Personally I don’t care what religion or non-religion a person is, if you’re a jerk you’re a jerk.

SQUEEKY2's avatar

@KNOWITALL Now that I totally believe,doesn’t matter rich or poor, Christian or Atheist if your a jerk your a jerk plain and simple.

KNOWITALL's avatar

@rojo Could it BE any slower though…hahaha, thanks!

Dutchess_III's avatar

Exactly @SQUEEKY2. But the people in question seem to use their atheist status as an excuse to be a jerk. I realize they’d be a jerk just the same, even if they were a theist. I just think it’s sad to drag a concept down in the gutter with them.

KNOWITALL's avatar

@Dutchess My aunt was angry for a long time, too. Told me not to say God in her home or to her friends. I don’t get it

Dutchess_III's avatar

Guess you’d have to know what she went through in the “name” of God.

Inspired_2write's avatar

Christian Mingle sites ( commercials).

Seek's avatar

@Dutchess_III – I’m an admin on that page, actually.

It exists mainly as a social site, so we can associate with others without the question of religion hanging between us. We all know we have atheism in common. So we can vent about how our mother in law is trying to convert our six year olds, or share the latest silly thing Ray Comfort is saying, or just post pictures of hot chicks.

As far as people acting like jerks, the page is uncensored up to the limit of Facebook group rules. People can say what they want. Anyone who is a real jerk is likely to be trolled right off the page anyway. ^_^

AshLeigh's avatar

I’ve said this before, but it’s always relevant: I will respect any religion you choose to practice, so long as you never knock on my door to tell me about it.

KNOWITALL's avatar

@Dutchess_III She’s my aunt, I do know, she went to the same church I did and my mom still goes to. :) If not believing makes her happy, great, but it sucks we can’t hang out because I’m certainly not going to walk on egg shells around her. And I don’t expect her to do that for me either although she did take me to a Satanic Subway…lol. That being said, if she’d told me before I tranvelled to her house in another city, I wouldn’t have gone and subjected myself

Dutchess_III's avatar

But it may not have been the church itself that turned her away so badly. Could have been someone in the church. Satanic Subway??!!! :) That’s one for Godless Engineering, Seek!

KNOWITALL's avatar

@Dutchess_III My point is that I’ve seen a form of anger in many atheists, not all, but quite a few, and that is what I don’t understand. If you make a life choice that makes you happier, wouldn’t that be what you’d want to exude to others?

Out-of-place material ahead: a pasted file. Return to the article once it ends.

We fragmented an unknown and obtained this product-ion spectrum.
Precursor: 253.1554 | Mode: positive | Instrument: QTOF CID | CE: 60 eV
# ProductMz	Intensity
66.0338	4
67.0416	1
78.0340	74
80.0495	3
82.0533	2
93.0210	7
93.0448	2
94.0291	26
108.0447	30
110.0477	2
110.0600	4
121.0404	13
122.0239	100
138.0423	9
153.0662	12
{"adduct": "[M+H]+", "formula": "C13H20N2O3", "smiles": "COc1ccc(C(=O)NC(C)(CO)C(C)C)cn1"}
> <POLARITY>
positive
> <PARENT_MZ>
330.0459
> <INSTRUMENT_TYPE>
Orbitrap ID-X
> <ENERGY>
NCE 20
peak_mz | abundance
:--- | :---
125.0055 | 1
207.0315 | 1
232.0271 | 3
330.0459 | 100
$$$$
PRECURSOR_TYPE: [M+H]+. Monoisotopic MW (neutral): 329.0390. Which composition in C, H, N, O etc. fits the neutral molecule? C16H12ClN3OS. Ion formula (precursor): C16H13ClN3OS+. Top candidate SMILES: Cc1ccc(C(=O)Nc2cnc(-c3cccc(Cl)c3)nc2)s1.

Dutchess_III's avatar

That’s exactly what I was trying to say. Good job, @KNOWITALL. There DOES seem to be a bitterness and anger in many atheists that is directed at religion, and I don’t know why.

KNOWITALL's avatar

@Dutchess_III One of the reasons I take it so personally and keep asking about it is that I see so much of it, and I love my aunt but we’ve not been close since that incident. I want to bridge the gap but am not sure how because she is so prickly. And frankly, it reminds me of some here as well.

I know a few people here are cool and I care about them, but I feel like as soon as I said I was a christian or told them they should chill out on the God’s a unicorn/ Christians are stupid idiot-talk, it was like I said I was a dog killer or something. I thought we were friends and could tell each other when we pushed each other too far, but I guess I was wrong.

thorninmud's avatar

@KNOWITALL and @Dutchess_III
I agree that there’s often an angry edge directed toward religion by atheists. I think there are a couple of pieces to that:

First, many atheists were raised in religious households, where they felt that they were being compelled to lead inauthentic lives. That can build up a lot of resentment, but for complex reasons that resentment often can’t be vented toward the family and social circle that was the source of the compulsion. I think that much of the angry edge in atheist rhetoric comes from the lingering resentment finding a safer outlet. We can say things to strangers that we never could to those who raised us.